VA Outsourcing: Laundries Seeing Organic Growth
While earlier top-down efforts to encourage the U.S. Veterans Administration (VA) to implement laundry outsourcing fell short, the good news is that in the 15 years since the last major advocacy effort in this area, today’s less-centralized VA has seen veterans’ hospitals from California to Maryland opt out of on-premise laundries (OPLs) in favor of outsourced services.
This move represents a potentially vast market for outsourced healthcare laundries, as the VA currently operates 170 hospitals and 1,063 outpatient facilities nationwide. Ken Tyler, a former VA laundry chief who helped lead the outsourcing push in 2006, described the voluntary decision to outsource as a common-sense move by VA officials. For example, a Palo Alto, CA, facility that built a new hospital nearly a decade ago, elected not to include an OPL. “It becomes a matter of tradeoffs,” Tyler said. “‘Am I going to build a new laboratory center or kitchen, or is it time to build a new laundry?’”
The company that got the Palo Alto contract, Emerald Textiles, Livingston, CA, succeeded another company, Campus Laundry, in 2014, said General Manager Ken Bunk. He notes that Emerald is currently processing more than 2 million-plus lbs. (907,184 kg.) per year at the Palo Alto facility. Emerald also services two smaller facilities in nearby Livermore and Menlo Park, plus a number of VA clinics and other outpatient facilities. A key challenge in VA laundry outsourcing is helping these facilities reduce linen loss. “We try to get them to manage the inventory, since we own most of it,” Bunk said. He added that Emerald Account Manager Jim White visits VA clients frequently to discuss inventory control, par levels and more.
While there are fewer World War II-era veterans receiving VA care today, Tyler, now a consultant, said the hospital population is still growing. New hospitals are going up in areas such as New England and Florida that have seen an influx of veterans, he said. Looser criteria for receiving care have fueled a rising VA census. “There’s no war going on currently, but they changed the rules as to who in the VA can be treated, and that’s certainly increased the patient load for the VA.”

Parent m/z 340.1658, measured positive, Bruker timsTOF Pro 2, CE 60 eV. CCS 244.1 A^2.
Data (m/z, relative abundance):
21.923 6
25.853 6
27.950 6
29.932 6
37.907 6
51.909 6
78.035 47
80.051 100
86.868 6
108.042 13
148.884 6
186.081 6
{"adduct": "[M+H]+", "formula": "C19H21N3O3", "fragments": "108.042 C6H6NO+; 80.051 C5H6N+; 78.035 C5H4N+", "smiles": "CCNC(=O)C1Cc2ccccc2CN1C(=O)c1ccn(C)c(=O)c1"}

Another operator that’s active in VA laundry outsourcing is Mark Carter, president of Up To Date Laundry in Baltimore. For several years, Up To Date has serviced area VA facilities. Carter credits decentralized decision making, along with labor shortages and the need to stop the spread of COVID-19 with making the VA more amenable to outsourcing laundry services. “They are very concerned about infection control,” Carter said. “For those of us who have invested a lot of time and effort in that area, it’s good to hear because that creates value.”
Challenges include dealing with VA contracting rules, such as documenting affirmative-action plans, Carter said. Small firms may find these requirements onerous. “We all have our struggles with it,” he said. “We’ve had to outsource a lot of that stuff.”
Up To Date also partners with not-for-profit groups that work as subcontractors with disabled veterans to assist in customer service and other tasks. This can help Up To Date navigate the VA hierarchy. “In our case, one of the disabled veteran firms hired somebody that worked for the VA that was the internal champion that now works for them,” he said. “He understands the internal workings of the VA.”
While the situation with VA outsourcing today may not reflect the goals envisioned 15 years ago, the fact is that more on-premise laundries are closing, based on savings and the VA’s need to apply more resources to healthcare. In addition to the two companies cited above, we know of several others that are engaged in VA laundry outsourcing, but they didn’t respond to requests for interviews.
For other commercial laundries that may want to pursue this option, TRSA’s OPL calculator (www.trsa.org/oplcalculator/) is available to help them document potential savings from outsourcing.